1. ## Combination/Permutation question

A chessboard has 64 squares arranged into 8 rows and 8 columns...
1. how many ways can eight identical pawns be placed on chessboard so that no two are in the same row or column?
2. how many ways can two white rooks and two black rooks be placed on a chessboard so that no two rooks of the opposite color are in the same row or column?

--ALSO--

A local dairy offers 16 flavors of ice cream...
1. how many ways are there to purchase eight scoops of ice cream? isn't that 16 choose 8?
2. how many ways are there to purchase eight scoops of ice cream of eight different flavors?

2. anyone about the chess problem? i figured out the second one?

3. Originally Posted by thecleric
A chessboard has 64 squares arranged into 8 rows and 8 columns...
1. how many ways can eight identical pawns be placed on chessboard so that no two are in the same row or column?
2. how many ways can two white rooks and two black rooks be placed on a chessboard so that no two rooks of the opposite color are in the same row or column?

--ALSO--

A local dairy offers 16 flavors of ice cream...
1. how many ways are there to purchase eight scoops of ice cream? isn't that 16 choose 8?
2. how many ways are there to purchase eight scoops of ice cream of eight different flavors?
With regard to the chessboard:

1. The answer is 8! Do you see why?

2. This one is more complicated and it seems you need to consider several cases.
a) No two rooks are in the same row or column.
b) The white rooks are in the same row but the black rooks are not in the same row or column.
c) The white rooks are in the same column but the black rooks are not in the same row or column.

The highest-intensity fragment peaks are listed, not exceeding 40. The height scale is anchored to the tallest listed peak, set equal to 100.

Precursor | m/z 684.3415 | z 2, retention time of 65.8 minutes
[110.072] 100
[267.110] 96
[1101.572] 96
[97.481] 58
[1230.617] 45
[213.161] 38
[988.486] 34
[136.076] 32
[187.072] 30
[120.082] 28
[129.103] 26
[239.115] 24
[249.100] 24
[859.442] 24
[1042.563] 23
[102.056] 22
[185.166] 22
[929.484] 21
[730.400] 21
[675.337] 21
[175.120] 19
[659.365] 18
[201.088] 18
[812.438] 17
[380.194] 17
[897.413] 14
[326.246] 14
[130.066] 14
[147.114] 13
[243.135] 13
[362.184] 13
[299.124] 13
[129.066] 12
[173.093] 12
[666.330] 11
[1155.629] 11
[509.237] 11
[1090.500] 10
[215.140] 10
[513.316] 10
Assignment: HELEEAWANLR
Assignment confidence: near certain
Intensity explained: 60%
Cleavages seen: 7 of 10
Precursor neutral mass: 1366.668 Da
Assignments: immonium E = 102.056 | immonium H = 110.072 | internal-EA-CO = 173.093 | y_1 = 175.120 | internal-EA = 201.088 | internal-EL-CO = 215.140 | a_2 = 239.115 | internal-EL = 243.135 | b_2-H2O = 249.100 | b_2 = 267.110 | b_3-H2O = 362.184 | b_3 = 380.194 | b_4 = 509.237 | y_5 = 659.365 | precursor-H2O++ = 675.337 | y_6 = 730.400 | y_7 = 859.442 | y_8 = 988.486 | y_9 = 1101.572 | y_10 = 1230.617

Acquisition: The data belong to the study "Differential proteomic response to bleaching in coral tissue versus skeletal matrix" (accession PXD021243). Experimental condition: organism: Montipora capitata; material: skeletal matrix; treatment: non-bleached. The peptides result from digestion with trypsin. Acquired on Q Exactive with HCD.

d) Same as b-c but with white and black interchanged.
e) The white rooks are in the same row and the black rooks are in the same row.
f) Same as e) but with columns instead of rows.
g) The white rooks are in the same row and the black rooks are in the same column.
h) Same as g) but with white and black interchanged.

Clearly many of these cases have the same number of possibilities (for example, b and c), so it's not as bad as it may look. However, there is still some trickiness in the analysis so you have to be careful.

I'll try to get you started with case a). Let's place the white rooks first. There are C(8,2) ways to choose the columns for the white rooks and C(8,2) ways to choose the rows. Given 2 rows and 2 columns we have 4 squares at the intersections, but the rooks must go at diagonally opposite corners (2 pairs of corners), so the white rooks can be placed in C(8,2) * C(8,2) * 2 ways. The black rooks can then be placed similarly, but once the white rooks are placed we only have 6 choices for the rows and columns of the black rooks, so the black rooks can be placed in C(6,2) * C(6,2) * 2 ways. Putting it all together, the number of possibilities for case a) is

C(8,2) * C(8,2) * 2 * C(6,2) * C(6,2) * 2.

I'll let you try the other cases.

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### what is the number of combinations that the white and black rooks could be placed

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